Digital world benefits for women and girls: the case of digital learning

Current research is increasingly pointing out to the fact that digital access can reduce face-to-face barriers that women endure more than men.[1]

With the digital applications booming, especially with the onset of COVID19 in various sectors including (but not limited to) health, education, lifestyle, etc, has made it possible for women and girls to access their own data and information. Girls are very often portrayed as homogenous group; however, the reality is that girls face multiple intersecting identities and situations. Girls do face unequal opportunities but they are also privy to opportunities and family support, even among those that are situated in rural contexts.

Inclusion and participation

An interesting factor to consider in favour of Turn the Bus model is that the technology design is spearheaded by female leader. Female-led  technology  (also  known  as femtech) is better at providing solutions that cater to girl’s and women’s needs, but is still considered niche.[2] TTB leadership understands that the digital learning, specifically needs to take into account not only ‘opportunity’ for girls to complete their education K12; they also need to promote learning from a lens of digital equality between girls and boys in rural India. The partnership with ‘Jeevika’ which is a massive women workforce in rural Bihar (supported by the government of Bihar and World Bank) engage with the digital learning platform created by TTB with microscopic lens of saturating the ‘girl students’ in areas of operation. They dialogue and convince the parents to support girl’s education through the mobile application designed by TTB.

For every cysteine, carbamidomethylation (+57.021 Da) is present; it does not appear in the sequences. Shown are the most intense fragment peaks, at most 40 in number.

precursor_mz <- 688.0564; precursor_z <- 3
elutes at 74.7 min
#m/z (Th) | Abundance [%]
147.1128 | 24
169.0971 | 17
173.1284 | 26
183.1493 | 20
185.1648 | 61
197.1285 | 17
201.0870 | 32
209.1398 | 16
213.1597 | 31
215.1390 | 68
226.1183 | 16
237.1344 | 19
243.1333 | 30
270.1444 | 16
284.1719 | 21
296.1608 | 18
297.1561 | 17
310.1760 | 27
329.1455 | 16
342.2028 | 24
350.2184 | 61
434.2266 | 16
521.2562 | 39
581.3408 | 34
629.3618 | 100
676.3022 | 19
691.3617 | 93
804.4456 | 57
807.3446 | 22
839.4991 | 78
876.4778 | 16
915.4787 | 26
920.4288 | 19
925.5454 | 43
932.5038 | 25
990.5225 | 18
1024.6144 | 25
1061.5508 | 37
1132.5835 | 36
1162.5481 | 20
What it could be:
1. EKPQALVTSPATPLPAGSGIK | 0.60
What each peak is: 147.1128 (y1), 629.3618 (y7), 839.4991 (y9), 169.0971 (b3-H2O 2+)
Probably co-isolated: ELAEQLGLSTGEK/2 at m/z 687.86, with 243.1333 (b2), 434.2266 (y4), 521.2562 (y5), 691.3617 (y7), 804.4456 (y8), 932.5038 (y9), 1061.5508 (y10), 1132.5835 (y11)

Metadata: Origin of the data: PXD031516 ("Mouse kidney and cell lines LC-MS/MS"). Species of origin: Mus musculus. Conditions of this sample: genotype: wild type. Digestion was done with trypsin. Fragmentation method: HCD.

What more can follow to enhance inclusion and participation

Many organizations in the digital learning space frequently conduct client surveys and feedback drives. In case of EdTech based learning, it is important to develop tools that can help assess digital literacy and skills and further, develop versions of digital products that support participants according to their skill levels. Implementation  research  [research on how the government system can integrate and adopt this initiative] is   required   to   study   the   barriers   to   deployment  and  effectively scale this intervention. New  technologies  enable  potential  detection  of  non-performers or poor performers in the learning arena and Turn the Bus is making an effort to recognise these challenges in the field. This possibility has powerful implications for the area of policy and programmes in the area of education as it reveals invaluable data which can throw light on gender context, marginalization and poverty implications in terms of resources and ownership of phones in rural India. As this understanding becomes clear, the programmes can be changed and altered to feed into ground reality. TTB improvises the application based on feedback and research and integrates Human Centric design is their educational model. Therefore, integration of AI based learning component is new on the cards for TTB, based on organic feedback from the students engaged thus far.

[1] The need for feminist intersectionality in digital health, the Lancet, Vol 3 August 2021

[2] Ibid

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